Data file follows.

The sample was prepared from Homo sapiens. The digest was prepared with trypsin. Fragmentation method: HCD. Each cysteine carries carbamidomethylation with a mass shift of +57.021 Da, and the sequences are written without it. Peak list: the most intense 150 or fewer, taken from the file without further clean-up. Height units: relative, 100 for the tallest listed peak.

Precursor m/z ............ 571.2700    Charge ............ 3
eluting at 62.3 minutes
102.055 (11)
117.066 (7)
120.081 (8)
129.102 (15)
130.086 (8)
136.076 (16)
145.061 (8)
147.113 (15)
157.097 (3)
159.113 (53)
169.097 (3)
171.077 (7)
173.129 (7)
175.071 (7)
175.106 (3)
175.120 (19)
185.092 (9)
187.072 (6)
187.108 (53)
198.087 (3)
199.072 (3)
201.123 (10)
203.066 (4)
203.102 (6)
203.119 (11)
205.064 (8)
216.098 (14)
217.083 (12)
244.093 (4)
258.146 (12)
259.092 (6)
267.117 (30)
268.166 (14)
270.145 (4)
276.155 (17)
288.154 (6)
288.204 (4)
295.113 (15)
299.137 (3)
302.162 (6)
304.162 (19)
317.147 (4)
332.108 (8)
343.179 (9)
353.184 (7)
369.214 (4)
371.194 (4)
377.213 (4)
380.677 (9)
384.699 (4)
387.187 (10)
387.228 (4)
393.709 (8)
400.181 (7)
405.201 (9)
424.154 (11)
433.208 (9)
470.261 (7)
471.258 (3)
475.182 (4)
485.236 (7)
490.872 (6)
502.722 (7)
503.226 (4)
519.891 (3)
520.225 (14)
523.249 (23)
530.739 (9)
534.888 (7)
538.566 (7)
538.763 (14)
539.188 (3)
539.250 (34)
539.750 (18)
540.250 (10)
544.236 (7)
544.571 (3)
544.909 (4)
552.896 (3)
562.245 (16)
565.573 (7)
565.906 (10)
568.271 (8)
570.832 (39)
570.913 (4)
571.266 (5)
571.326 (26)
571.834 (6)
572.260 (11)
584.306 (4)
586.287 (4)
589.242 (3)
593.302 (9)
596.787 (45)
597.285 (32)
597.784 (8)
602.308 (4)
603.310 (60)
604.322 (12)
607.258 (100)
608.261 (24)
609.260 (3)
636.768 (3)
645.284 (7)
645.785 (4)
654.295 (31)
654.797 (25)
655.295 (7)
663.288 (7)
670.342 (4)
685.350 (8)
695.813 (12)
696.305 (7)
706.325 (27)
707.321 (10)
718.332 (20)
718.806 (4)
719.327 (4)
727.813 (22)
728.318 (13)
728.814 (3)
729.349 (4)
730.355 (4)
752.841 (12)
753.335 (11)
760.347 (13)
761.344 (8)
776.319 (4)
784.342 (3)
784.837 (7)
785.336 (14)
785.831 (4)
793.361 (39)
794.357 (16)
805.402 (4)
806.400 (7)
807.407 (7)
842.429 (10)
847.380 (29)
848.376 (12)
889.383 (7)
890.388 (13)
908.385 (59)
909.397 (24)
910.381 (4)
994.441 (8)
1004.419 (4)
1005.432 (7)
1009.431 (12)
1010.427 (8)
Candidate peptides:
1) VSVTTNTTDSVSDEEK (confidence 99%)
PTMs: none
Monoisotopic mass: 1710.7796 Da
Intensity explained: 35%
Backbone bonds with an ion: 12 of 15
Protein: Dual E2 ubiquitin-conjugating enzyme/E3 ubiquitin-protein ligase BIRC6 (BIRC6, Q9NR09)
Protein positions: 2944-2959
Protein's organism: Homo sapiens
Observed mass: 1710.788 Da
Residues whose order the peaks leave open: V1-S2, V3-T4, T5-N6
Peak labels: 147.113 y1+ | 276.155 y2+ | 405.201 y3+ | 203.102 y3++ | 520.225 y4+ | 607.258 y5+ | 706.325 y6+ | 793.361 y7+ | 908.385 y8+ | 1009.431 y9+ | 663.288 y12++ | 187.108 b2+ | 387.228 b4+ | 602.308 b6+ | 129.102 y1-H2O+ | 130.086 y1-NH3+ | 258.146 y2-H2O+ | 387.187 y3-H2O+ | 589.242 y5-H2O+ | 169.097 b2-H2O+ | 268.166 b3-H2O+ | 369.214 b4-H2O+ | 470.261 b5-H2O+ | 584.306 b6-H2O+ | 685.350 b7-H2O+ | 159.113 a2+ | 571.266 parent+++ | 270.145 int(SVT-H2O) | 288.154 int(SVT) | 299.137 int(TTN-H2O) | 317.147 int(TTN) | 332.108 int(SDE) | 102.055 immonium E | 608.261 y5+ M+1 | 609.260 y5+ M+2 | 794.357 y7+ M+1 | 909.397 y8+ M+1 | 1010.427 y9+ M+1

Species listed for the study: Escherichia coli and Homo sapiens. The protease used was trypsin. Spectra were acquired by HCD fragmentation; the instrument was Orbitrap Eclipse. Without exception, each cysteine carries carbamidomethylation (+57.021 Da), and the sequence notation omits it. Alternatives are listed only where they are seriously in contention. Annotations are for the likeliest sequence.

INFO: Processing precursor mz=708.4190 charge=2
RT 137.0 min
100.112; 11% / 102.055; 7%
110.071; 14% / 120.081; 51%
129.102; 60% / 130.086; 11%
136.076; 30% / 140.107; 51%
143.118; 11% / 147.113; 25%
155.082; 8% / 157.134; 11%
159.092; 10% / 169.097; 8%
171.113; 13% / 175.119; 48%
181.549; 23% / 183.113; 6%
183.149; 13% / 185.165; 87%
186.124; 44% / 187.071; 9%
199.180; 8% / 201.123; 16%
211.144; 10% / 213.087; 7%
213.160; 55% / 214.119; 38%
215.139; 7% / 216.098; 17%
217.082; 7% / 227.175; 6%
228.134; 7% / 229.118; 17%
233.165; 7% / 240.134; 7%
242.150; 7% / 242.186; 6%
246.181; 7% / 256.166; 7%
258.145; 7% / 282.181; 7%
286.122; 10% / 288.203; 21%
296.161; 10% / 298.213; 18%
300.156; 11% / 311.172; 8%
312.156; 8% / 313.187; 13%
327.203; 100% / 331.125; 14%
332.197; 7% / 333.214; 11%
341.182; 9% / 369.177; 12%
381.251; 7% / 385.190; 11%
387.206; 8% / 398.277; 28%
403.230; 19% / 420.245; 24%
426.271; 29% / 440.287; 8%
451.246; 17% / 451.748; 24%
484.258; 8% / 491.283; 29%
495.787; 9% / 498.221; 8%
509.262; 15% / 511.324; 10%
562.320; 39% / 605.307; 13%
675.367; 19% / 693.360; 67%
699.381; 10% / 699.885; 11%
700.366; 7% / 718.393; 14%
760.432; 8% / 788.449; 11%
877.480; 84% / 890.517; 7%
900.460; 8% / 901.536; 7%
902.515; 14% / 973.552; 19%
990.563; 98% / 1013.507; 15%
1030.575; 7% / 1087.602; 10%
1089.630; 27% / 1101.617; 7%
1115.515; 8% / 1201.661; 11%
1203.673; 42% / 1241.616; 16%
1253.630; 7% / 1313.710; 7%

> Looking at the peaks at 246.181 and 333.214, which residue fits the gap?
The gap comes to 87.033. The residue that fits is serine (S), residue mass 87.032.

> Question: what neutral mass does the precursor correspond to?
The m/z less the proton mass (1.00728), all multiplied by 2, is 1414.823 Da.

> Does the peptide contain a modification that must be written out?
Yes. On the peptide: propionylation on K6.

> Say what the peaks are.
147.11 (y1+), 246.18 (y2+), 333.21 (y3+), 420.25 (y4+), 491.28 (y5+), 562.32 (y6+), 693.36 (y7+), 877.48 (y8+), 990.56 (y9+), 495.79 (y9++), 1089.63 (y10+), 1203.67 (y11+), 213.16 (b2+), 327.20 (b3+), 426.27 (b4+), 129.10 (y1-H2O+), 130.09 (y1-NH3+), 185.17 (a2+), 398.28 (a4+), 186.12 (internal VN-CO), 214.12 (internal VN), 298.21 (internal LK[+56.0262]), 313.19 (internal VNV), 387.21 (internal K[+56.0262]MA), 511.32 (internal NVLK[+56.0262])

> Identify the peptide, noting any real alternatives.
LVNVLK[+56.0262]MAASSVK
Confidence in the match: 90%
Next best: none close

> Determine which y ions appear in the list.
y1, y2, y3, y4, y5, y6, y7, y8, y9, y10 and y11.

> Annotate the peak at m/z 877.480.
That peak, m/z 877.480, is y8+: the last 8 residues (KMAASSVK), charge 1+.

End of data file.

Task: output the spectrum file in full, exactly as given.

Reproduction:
The sample was prepared from Homo sapiens. The digest was prepared with trypsin. Fragmentation method: HCD. Each cysteine carries carbamidomethylation with a mass shift of +57.021 Da, and the sequences are written without it. Peak list: the most intense 150 or fewer, taken from the file without further clean-up. Height units: relative, 100 for the tallest listed peak.

Precursor m/z ............ 571.2700    Charge ............ 3
eluting at 62.3 minutes
102.055 (11)
117.066 (7)
120.081 (8)
129.102 (15)
130.086 (8)
136.076 (16)
145.061 (8)
147.113 (15)
157.097 (3)
159.113 (53)
169.097 (3)
171.077 (7)
173.129 (7)
175.071 (7)
175.106 (3)
175.120 (19)
185.092 (9)
187.072 (6)
187.108 (53)
198.087 (3)
199.072 (3)
201.123 (10)
203.066 (4)
203.102 (6)
203.119 (11)
205.064 (8)
216.098 (14)
217.083 (12)
244.093 (4)
258.146 (12)
259.092 (6)
267.117 (30)
268.166 (14)
270.145 (4)
276.155 (17)
288.154 (6)
288.204 (4)
295.113 (15)
299.137 (3)
302.162 (6)
304.162 (19)
317.147 (4)
332.108 (8)
343.179 (9)
353.184 (7)
369.214 (4)
371.194 (4)
377.213 (4)
380.677 (9)
384.699 (4)
387.187 (10)
387.228 (4)
393.709 (8)
400.181 (7)
405.201 (9)
424.154 (11)
433.208 (9)
470.261 (7)
471.258 (3)
475.182 (4)
485.236 (7)
490.872 (6)
502.722 (7)
503.226 (4)
519.891 (3)
520.225 (14)
523.249 (23)
530.739 (9)
534.888 (7)
538.566 (7)
538.763 (14)
539.188 (3)
539.250 (34)
539.750 (18)
540.250 (10)
544.236 (7)
544.571 (3)
544.909 (4)
552.896 (3)
562.245 (16)
565.573 (7)
565.906 (10)
568.271 (8)
570.832 (39)
570.913 (4)
571.266 (5)
571.326 (26)
571.834 (6)
572.260 (11)
584.306 (4)
586.287 (4)
589.242 (3)
593.302 (9)
596.787 (45)
597.285 (32)
597.784 (8)
602.308 (4)
603.310 (60)
604.322 (12)
607.258 (100)
608.261 (24)
609.260 (3)
636.768 (3)
645.284 (7)
645.785 (4)
654.295 (31)
654.797 (25)
655.295 (7)
663.288 (7)
670.342 (4)
685.350 (8)
695.813 (12)
696.305 (7)
706.325 (27)
707.321 (10)
718.332 (20)
718.806 (4)
719.327 (4)
727.813 (22)
728.318 (13)
728.814 (3)
729.349 (4)
730.355 (4)
752.841 (12)
753.335 (11)
760.347 (13)
761.344 (8)
776.319 (4)
784.342 (3)
784.837 (7)
785.336 (14)
785.831 (4)
793.361 (39)
794.357 (16)
805.402 (4)
806.400 (7)
807.407 (7)
842.429 (10)
847.380 (29)
848.376 (12)
889.383 (7)
890.388 (13)
908.385 (59)
909.397 (24)
910.381 (4)
994.441 (8)
1004.419 (4)
1005.432 (7)
1009.431 (12)
1010.427 (8)
Candidate peptides:
1) VSVTTNTTDSVSDEEK (confidence 99%)
PTMs: none
Monoisotopic mass: 1710.7796 Da
Intensity explained: 35%
Backbone bonds with an ion: 12 of 15
Protein: Dual E2 ubiquitin-conjugating enzyme/E3 ubiquitin-protein ligase BIRC6 (BIRC6, Q9NR09)
Protein positions: 2944-2959
Protein's organism: Homo sapiens
Observed mass: 1710.788 Da
Residues whose order the peaks leave open: V1-S2, V3-T4, T5-N6
Peak labels: 147.113 y1+ | 276.155 y2+ | 405.201 y3+ | 203.102 y3++ | 520.225 y4+ | 607.258 y5+ | 706.325 y6+ | 793.361 y7+ | 908.385 y8+ | 1009.431 y9+ | 663.288 y12++ | 187.108 b2+ | 387.228 b4+ | 602.308 b6+ | 129.102 y1-H2O+ | 130.086 y1-NH3+ | 258.146 y2-H2O+ | 387.187 y3-H2O+ | 589.242 y5-H2O+ | 169.097 b2-H2O+ | 268.166 b3-H2O+ | 369.214 b4-H2O+ | 470.261 b5-H2O+ | 584.306 b6-H2O+ | 685.350 b7-H2O+ | 159.113 a2+ | 571.266 parent+++ | 270.145 int(SVT-H2O) | 288.154 int(SVT) | 299.137 int(TTN-H2O) | 317.147 int(TTN) | 332.108 int(SDE) | 102.055 immonium E | 608.261 y5+ M+1 | 609.260 y5+ M+2 | 794.357 y7+ M+1 | 909.397 y8+ M+1 | 1010.427 y9+ M+1

Species listed for the study: Escherichia coli and Homo sapiens. The protease used was trypsin. Spectra were acquired by HCD fragmentation; the instrument was Orbitrap Eclipse. Without exception, each cysteine carries carbamidomethylation (+57.021 Da), and the sequence notation omits it. Alternatives are listed only where they are seriously in contention. Annotations are for the likeliest sequence.

INFO: Processing precursor mz=708.4190 charge=2
RT 137.0 min
100.112; 11% / 102.055; 7%
110.071; 14% / 120.081; 51%
129.102; 60% / 130.086; 11%
136.076; 30% / 140.107; 51%
143.118; 11% / 147.113; 25%
155.082; 8% / 157.134; 11%
159.092; 10% / 169.097; 8%
171.113; 13% / 175.119; 48%
181.549; 23% / 183.113; 6%
183.149; 13% / 185.165; 87%
186.124; 44% / 187.071; 9%
199.180; 8% / 201.123; 16%
211.144; 10% / 213.087; 7%
213.160; 55% / 214.119; 38%
215.139; 7% / 216.098; 17%
217.082; 7% / 227.175; 6%
228.134; 7% / 229.118; 17%
233.165; 7% / 240.134; 7%
242.150; 7% / 242.186; 6%
246.181; 7% / 256.166; 7%
258.145; 7% / 282.181; 7%
286.122; 10% / 288.203; 21%
296.161; 10% / 298.213; 18%
300.156; 11% / 311.172; 8%
312.156; 8% / 313.187; 13%
327.203; 100% / 331.125; 14%
332.197; 7% / 333.214; 11%
341.182; 9% / 369.177; 12%
381.251; 7% / 385.190; 11%
387.206; 8% / 398.277; 28%
403.230; 19% / 420.245; 24%
426.271; 29% / 440.287; 8%
451.246; 17% / 451.748; 24%
484.258; 8% / 491.283; 29%
495.787; 9% / 498.221; 8%
509.262; 15% / 511.324; 10%
562.320; 39% / 605.307; 13%
675.367; 19% / 693.360; 67%
699.381; 10% / 699.885; 11%
700.366; 7% / 718.393; 14%
760.432; 8% / 788.449; 11%
877.480; 84% / 890.517; 7%
900.460; 8% / 901.536; 7%
902.515; 14% / 973.552; 19%
990.563; 98% / 1013.507; 15%
1030.575; 7% / 1087.602; 10%
1089.630; 27% / 1101.617; 7%
1115.515; 8% / 1201.661; 11%
1203.673; 42% / 1241.616; 16%
1253.630; 7% / 1313.710; 7%

> Looking at the peaks at 246.181 and 333.214, which residue fits the gap?
The gap comes to 87.033. The residue that fits is serine (S), residue mass 87.032.

> Question: what neutral mass does the precursor correspond to?
The m/z less the proton mass (1.00728), all multiplied by 2, is 1414.823 Da.

> Does the peptide contain a modification that must be written out?
Yes. On the peptide: propionylation on K6.

> Say what the peaks are.
147.11 (y1+), 246.18 (y2+), 333.21 (y3+), 420.25 (y4+), 491.28 (y5+), 562.32 (y6+), 693.36 (y7+), 877.48 (y8+), 990.56 (y9+), 495.79 (y9++), 1089.63 (y10+), 1203.67 (y11+), 213.16 (b2+), 327.20 (b3+), 426.27 (b4+), 129.10 (y1-H2O+), 130.09 (y1-NH3+), 185.17 (a2+), 398.28 (a4+), 186.12 (internal VN-CO), 214.12 (internal VN), 298.21 (internal LK[+56.0262]), 313.19 (internal VNV), 387.21 (internal K[+56.0262]MA), 511.32 (internal NVLK[+56.0262])

> Identify the peptide, noting any real alternatives.
LVNVLK[+56.0262]MAASSVK
Confidence in the match: 90%
Next best: none close

> Determine which y ions appear in the list.
y1, y2, y3, y4, y5, y6, y7, y8, y9, y10 and y11.

> Annotate the peak at m/z 877.480.
That peak, m/z 877.480, is y8+: the last 8 residues (KMAASSVK), charge 1+.